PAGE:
Range. - North America breeding abundantly in Labrador and about Hudson Bay, and casually in northern New England and in western United States in the Rockies and Sierras.
Winters along our Mexican border and southward. A handsome species with a broad white crown bordered on either side by black, and with a white superciliary line and black lores; the underpays are uniform grayish white. These birds appear to be nowhere as common as the White-throated Sparrows with which they associate during migrations and in the breeding grounds. They build on the ground, generally near the edges of woods or in clearings, and lay from four to six eggs similar but larger, and with as much variation in markings as those of the Song Sparrow; pale greenish blue, spotted and splashed with reddish brown and grayish. Size .90 x .65. Data. - Nachook, Labrador, June 10, 1897. Nest of fine grasses on the ground in a clump of grass.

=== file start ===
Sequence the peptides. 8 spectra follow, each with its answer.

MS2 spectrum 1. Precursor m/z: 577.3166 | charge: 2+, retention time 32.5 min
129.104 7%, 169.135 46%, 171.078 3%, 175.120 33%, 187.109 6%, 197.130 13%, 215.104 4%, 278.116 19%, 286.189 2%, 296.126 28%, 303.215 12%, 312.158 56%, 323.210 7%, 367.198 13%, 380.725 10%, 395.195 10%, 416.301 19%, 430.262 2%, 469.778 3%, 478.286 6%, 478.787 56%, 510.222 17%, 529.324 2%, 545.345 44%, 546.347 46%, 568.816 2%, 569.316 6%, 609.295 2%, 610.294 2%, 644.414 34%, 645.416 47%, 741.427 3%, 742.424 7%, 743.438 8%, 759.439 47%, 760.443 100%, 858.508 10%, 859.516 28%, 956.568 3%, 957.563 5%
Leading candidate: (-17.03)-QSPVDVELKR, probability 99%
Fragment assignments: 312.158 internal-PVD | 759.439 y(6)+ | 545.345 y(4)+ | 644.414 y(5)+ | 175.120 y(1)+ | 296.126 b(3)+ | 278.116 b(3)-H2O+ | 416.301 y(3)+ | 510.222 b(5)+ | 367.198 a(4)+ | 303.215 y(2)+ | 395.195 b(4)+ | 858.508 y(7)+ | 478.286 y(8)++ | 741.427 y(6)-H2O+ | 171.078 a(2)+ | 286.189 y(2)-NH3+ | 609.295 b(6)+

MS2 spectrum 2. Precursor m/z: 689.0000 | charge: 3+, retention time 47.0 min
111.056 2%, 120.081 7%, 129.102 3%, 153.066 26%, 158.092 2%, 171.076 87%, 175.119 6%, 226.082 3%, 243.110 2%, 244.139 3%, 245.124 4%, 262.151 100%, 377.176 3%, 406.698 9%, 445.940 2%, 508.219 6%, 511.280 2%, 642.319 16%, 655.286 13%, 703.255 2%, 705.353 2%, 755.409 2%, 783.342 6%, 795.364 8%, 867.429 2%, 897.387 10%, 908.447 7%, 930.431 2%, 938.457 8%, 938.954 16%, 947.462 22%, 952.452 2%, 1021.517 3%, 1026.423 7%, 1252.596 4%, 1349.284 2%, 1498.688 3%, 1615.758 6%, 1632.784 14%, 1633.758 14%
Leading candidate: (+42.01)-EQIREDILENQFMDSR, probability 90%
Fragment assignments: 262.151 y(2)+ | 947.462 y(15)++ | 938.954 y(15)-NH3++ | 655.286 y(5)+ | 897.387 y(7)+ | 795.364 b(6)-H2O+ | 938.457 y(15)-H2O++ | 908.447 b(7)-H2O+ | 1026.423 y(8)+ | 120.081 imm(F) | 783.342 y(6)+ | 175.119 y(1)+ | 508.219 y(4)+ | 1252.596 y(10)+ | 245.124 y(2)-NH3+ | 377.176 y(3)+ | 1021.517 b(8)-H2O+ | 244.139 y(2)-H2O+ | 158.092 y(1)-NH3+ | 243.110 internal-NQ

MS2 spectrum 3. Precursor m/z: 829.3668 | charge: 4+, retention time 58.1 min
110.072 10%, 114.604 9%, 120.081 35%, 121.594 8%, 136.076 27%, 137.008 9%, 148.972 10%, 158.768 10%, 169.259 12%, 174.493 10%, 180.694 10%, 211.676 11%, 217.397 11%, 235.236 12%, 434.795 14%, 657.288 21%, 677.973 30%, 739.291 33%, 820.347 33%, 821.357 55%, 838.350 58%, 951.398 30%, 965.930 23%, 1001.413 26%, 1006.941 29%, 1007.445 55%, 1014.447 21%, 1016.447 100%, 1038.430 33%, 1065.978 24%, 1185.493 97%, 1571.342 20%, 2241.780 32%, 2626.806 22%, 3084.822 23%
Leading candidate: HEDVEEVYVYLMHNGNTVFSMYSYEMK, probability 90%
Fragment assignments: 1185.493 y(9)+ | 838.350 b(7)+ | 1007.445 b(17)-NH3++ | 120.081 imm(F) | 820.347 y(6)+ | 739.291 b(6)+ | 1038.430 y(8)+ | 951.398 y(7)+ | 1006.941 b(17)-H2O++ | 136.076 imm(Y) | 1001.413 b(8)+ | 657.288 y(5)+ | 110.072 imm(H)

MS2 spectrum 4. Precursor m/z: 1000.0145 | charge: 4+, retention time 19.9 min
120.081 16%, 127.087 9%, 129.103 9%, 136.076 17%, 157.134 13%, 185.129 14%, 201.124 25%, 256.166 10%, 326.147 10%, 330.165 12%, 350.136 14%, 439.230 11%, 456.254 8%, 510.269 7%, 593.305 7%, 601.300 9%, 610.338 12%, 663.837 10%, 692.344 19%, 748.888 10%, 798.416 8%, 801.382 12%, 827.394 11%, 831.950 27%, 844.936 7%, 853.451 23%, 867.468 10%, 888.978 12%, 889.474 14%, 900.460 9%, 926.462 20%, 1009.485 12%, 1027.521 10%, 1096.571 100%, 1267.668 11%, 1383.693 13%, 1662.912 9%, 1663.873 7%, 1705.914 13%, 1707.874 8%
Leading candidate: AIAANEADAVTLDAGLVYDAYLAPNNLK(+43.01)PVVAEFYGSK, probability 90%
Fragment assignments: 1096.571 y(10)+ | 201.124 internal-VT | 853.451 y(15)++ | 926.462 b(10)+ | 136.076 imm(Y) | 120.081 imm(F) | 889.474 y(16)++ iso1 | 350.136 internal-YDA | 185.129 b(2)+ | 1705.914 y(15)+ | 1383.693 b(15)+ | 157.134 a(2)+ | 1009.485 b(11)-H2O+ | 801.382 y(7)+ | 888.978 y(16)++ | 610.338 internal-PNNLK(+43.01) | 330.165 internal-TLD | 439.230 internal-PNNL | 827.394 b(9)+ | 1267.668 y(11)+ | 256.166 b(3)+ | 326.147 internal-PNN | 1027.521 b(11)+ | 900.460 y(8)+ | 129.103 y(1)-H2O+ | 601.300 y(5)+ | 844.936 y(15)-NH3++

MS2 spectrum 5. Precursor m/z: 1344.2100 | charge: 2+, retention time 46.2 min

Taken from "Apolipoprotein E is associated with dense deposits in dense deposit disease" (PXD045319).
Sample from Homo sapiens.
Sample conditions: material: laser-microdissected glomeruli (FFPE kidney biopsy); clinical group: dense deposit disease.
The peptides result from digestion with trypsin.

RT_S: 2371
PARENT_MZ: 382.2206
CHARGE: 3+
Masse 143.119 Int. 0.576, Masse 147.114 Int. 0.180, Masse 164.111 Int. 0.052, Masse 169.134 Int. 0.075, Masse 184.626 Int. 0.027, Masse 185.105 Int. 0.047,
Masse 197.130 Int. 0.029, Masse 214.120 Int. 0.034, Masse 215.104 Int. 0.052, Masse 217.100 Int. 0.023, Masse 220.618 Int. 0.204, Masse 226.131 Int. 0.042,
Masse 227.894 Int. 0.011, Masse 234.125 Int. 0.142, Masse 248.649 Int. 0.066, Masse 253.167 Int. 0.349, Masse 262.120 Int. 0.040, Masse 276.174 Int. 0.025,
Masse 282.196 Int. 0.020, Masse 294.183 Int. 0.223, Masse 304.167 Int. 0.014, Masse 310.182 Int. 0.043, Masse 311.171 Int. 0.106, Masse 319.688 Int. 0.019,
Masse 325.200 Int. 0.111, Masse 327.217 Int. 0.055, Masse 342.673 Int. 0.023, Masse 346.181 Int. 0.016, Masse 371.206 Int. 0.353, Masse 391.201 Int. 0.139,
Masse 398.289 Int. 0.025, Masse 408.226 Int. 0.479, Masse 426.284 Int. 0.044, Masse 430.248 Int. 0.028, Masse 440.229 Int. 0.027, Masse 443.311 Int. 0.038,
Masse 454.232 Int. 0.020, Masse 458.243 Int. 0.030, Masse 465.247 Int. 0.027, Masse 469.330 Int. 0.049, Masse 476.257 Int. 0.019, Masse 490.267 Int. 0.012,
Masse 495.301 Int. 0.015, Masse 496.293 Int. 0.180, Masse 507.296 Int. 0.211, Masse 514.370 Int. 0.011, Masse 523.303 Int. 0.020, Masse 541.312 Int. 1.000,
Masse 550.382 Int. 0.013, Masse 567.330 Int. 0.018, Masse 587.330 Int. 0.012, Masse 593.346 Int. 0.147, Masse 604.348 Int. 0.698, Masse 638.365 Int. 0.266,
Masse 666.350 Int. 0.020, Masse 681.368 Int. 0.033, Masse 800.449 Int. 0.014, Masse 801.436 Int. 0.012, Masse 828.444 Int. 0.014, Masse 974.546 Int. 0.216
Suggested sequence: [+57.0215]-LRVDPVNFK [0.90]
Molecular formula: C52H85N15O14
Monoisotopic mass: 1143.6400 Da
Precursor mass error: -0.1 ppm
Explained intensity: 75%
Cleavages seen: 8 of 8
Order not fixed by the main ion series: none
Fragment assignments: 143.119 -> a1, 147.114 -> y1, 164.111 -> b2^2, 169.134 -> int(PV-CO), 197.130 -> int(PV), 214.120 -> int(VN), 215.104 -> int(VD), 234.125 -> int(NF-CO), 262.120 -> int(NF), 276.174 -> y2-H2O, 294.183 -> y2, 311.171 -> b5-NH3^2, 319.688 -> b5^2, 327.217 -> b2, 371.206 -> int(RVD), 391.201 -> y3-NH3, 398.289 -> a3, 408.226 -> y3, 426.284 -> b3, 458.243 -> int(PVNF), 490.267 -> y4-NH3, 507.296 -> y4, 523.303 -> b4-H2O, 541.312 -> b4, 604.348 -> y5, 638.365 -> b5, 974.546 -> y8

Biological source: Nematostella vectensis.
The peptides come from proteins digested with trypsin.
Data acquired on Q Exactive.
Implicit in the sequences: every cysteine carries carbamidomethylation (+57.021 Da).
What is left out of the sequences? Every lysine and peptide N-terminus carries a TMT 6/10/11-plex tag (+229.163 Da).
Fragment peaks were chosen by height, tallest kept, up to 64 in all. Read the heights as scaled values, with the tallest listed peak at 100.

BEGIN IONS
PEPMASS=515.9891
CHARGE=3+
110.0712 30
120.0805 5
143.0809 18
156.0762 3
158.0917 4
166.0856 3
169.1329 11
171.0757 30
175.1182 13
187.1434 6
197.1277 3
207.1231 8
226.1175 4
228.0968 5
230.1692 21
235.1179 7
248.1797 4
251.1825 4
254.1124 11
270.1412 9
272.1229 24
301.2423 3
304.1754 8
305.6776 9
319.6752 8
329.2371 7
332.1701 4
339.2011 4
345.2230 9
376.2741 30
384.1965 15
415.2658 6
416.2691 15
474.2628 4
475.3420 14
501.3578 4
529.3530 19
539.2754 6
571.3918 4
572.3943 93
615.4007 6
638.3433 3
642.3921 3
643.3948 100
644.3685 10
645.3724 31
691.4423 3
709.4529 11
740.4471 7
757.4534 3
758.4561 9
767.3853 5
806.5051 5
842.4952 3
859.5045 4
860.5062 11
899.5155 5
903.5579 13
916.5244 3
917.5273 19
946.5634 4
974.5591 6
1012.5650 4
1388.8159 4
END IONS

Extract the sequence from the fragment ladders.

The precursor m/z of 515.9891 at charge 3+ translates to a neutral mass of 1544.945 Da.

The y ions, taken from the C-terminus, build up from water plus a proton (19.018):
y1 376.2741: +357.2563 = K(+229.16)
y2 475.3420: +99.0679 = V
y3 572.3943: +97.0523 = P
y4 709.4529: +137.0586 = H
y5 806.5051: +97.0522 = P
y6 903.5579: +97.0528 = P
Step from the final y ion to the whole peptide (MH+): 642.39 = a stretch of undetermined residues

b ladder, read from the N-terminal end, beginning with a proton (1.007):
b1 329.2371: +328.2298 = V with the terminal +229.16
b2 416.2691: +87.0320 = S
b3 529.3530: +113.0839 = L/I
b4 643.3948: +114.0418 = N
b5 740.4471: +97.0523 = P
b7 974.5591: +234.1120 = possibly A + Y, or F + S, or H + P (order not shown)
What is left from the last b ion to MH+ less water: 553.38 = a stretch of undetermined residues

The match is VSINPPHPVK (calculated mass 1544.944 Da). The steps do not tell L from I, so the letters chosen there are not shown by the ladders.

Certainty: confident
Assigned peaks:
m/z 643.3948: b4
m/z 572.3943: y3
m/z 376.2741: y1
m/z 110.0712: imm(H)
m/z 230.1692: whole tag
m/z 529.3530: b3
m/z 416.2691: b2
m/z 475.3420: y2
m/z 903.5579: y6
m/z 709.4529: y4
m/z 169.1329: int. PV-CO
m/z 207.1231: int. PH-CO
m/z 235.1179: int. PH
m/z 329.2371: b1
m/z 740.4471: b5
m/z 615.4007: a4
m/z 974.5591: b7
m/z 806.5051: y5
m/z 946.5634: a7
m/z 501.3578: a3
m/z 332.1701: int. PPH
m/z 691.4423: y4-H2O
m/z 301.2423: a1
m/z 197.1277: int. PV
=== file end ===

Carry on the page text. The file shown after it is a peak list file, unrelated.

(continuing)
Pale greenish blue.
Range. - Rocky Mountains and westward from Mexico to Alaska, breeding chiefly north of the United States.
This bird is like the last but the lores are white. Its nesting habits and eggs cannot be distinguished from those of the former.
Range. - Pacific coast from British Columbia to Lower California.
Similar to the last but smaller and browner above; nests on the ground or in bushes, the eggs not being distinguishable from those of the other White-crowns.